Southeastern elementary school evaluated for landslide risk

The building that houses Keet Goshi Heen Elementary School, formerly Verstovia Elementary School, is located at the base of Gavan Hill. The school may be at moderate landslide risk. (KCAW photo)
The building that houses Keet Goshi Heen Elementary School, formerly Verstovia Elementary School, is located at the base of Gavan Hill. The school may be at moderate landslide risk. (KCAW photo)

A Southeastern Alaska elementary school may be at moderate risk in the event of  a landslide.

The city of Sitka announced Monday, Aug. 29, that the Gavan Hill area, including Keet Gooshi Heen Elementary School, may be at risk.

Shannon & Wilson, a Seattle-based geotechnical firm, identified the landslide hazard zones during an assessment of the area.

Although the final report isn’t complete, they notified the city verbally that Keet Gooshi Heen may be subject to moderate landslide risk.

City administrator Mark Gorman said in a news release issued Monday that the city wanted to get the information out to citizens “as quickly as possible.”

The city has contracted with Shannon & Wilson to develop a comprehensive report of the Gavan Hill area, including proposed mitigation if necessary.

That report should be available to the public in December.

Sitka School District Superintendent Mary Wegner said that safety of students and staff is a top priority.

“We’re really anxious to see what the report has to say,” Wegner said in a phone interview Monday. “I’m not surprised to hear that when a school is close to a mountain that there might be a potential risk of a landslide. I understand it’s a moderate risk. So, it’s not a high risk. It’s a moderate risk.”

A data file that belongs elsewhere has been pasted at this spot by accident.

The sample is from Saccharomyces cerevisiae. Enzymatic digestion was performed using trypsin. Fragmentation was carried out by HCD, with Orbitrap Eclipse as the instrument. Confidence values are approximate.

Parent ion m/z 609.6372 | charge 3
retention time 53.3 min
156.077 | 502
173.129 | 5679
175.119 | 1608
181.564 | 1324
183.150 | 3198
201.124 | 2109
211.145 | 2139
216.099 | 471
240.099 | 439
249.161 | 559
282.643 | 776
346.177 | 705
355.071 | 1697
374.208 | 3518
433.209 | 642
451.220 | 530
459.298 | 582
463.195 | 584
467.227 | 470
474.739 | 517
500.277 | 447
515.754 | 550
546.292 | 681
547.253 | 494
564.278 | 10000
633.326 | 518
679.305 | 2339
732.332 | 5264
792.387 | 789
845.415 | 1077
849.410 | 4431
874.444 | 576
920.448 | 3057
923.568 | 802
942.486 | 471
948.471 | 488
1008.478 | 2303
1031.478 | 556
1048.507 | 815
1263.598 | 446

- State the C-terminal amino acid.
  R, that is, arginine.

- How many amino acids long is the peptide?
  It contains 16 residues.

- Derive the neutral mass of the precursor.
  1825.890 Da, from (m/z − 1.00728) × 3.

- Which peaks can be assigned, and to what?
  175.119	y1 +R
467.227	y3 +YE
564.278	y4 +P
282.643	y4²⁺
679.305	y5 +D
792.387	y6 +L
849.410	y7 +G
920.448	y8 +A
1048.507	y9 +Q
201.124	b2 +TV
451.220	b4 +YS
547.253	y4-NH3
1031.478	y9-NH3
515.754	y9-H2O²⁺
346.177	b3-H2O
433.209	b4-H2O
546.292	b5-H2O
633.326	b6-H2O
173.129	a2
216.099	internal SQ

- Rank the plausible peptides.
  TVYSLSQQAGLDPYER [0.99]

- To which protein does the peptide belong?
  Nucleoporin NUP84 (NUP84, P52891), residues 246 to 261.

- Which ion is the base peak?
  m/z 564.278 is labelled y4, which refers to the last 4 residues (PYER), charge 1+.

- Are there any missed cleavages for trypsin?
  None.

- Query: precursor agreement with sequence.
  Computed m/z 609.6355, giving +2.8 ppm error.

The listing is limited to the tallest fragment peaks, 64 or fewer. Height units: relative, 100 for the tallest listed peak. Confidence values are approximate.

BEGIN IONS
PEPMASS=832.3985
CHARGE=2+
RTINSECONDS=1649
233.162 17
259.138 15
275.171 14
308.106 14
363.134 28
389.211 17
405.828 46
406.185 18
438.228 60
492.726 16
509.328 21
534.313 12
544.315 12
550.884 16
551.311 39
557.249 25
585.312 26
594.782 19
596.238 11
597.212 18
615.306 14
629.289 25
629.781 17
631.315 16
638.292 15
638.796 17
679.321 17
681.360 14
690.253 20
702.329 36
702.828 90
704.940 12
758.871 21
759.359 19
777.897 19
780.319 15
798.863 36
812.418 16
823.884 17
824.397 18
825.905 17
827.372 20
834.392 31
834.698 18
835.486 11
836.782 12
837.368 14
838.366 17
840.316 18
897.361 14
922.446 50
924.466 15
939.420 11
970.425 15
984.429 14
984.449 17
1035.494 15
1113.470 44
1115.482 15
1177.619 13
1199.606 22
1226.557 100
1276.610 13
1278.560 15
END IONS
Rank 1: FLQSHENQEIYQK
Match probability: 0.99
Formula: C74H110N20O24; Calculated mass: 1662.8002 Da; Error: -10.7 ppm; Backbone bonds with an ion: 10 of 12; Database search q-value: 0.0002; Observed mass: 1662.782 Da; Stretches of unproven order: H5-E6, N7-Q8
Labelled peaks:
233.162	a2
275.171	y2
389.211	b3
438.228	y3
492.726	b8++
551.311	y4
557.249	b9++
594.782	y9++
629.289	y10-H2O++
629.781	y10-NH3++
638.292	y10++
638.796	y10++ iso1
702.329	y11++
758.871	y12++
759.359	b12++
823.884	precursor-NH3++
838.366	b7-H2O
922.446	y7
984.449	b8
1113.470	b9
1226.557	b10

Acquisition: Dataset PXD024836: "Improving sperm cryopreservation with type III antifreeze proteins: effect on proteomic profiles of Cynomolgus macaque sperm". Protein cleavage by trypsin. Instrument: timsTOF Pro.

“I really appreciate that the city is working hard to get more information, so that we can make appropriate evacuation plans and emergency preparedness plans,” Wegner said.

The district is updating already existing emergency preparedness plans, Wegner said, in consultation with Sitka Police, Fire, and EMS departments. It’s important for the district to not overreact until more information is known, she said.

The city is also working with NOAA and other agencies to develop an early warning system for landslides, based on rainfall, wind speed, and other weather data, Gorman said.

Gorman discussed that project with KCAW earlier this month.

“Could we have a warning system that says we anticipate a storm system that has all the variables in that results in a high probability of landslides in this area? ‘Please take caution.’ If there’s a public facility in this area, the city may say, ‘During this period that this warning, we’re going to have a rain day and this facility won’t be occupied,’” he said.

The city anticipates the Gavan Hill report will be similar to the South Kramer report, published by Shannon & Wilson in February.

The South Kramer analysis included a color-coded map of risk zones and recommendations for future development.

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